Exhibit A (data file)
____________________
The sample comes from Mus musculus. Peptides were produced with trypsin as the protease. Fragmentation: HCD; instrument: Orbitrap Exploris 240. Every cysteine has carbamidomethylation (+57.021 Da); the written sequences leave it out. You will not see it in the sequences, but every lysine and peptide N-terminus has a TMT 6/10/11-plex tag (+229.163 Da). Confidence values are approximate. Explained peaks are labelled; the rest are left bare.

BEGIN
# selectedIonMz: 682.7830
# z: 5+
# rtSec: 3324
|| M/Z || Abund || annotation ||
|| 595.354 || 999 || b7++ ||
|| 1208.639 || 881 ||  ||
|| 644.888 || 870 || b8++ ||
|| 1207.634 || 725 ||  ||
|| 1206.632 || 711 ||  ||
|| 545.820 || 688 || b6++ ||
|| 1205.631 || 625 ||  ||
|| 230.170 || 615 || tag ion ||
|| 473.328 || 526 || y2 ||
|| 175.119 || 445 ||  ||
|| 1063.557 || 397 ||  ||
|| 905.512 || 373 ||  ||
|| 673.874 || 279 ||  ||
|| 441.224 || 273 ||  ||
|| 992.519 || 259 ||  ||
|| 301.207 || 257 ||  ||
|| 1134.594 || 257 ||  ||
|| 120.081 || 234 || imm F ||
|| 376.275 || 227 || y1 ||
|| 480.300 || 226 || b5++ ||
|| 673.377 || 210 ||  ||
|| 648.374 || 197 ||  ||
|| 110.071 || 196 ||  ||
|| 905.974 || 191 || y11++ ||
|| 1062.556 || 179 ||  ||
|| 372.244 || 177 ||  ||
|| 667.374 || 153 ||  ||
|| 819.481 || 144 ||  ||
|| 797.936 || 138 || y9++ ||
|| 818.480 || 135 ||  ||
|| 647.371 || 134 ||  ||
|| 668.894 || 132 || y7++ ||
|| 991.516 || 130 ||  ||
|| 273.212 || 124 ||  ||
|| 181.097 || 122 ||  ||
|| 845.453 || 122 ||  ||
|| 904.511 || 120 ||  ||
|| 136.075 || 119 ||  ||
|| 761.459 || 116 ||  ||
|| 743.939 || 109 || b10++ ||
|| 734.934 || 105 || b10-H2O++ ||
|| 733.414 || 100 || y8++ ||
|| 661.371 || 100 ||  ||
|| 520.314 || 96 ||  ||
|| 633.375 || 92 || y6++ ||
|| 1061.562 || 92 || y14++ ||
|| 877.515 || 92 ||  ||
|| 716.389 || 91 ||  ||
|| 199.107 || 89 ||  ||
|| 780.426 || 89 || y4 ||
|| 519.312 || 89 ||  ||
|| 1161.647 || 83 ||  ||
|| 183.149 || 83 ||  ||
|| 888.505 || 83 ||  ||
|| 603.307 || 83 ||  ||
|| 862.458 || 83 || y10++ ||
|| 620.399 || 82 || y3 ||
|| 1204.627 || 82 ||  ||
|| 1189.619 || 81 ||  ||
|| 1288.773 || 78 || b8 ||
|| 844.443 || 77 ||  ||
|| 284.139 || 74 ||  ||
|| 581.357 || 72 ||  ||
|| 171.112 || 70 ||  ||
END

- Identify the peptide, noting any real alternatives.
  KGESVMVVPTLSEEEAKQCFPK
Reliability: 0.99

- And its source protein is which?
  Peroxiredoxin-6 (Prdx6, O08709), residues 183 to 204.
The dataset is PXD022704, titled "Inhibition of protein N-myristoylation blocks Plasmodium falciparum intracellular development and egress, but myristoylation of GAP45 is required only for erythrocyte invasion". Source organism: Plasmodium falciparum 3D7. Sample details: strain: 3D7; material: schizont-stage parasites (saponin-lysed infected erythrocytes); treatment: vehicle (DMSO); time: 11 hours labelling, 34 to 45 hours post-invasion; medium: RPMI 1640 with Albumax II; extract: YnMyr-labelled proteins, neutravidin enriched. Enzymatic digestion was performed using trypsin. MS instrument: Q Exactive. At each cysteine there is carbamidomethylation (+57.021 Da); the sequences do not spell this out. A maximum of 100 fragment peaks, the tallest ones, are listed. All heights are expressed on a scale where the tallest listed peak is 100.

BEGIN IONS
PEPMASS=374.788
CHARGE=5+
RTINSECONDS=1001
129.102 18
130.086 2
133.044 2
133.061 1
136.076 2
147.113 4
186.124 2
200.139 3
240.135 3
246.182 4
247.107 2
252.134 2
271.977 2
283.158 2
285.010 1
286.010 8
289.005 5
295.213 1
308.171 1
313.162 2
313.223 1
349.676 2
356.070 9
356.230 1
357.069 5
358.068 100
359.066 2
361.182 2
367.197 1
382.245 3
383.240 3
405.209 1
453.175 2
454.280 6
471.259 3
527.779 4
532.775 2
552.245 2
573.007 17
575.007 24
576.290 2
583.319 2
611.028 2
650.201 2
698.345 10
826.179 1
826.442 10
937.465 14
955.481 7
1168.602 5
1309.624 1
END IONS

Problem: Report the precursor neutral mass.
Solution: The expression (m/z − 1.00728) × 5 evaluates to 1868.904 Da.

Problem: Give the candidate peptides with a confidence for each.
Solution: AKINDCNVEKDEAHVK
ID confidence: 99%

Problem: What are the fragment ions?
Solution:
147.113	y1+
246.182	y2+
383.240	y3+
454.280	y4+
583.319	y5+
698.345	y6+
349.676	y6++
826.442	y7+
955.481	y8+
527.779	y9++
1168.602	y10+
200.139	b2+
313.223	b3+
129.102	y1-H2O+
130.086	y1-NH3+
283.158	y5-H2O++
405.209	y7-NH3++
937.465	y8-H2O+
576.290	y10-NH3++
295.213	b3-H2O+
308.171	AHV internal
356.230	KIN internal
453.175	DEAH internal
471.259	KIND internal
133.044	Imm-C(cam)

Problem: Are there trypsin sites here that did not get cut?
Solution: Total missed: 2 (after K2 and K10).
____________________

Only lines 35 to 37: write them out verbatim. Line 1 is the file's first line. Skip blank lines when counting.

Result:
|| 797.936 || 138 || y9++ ||
|| 818.480 || 135 ||  ||
|| 647.371 || 134 ||  ||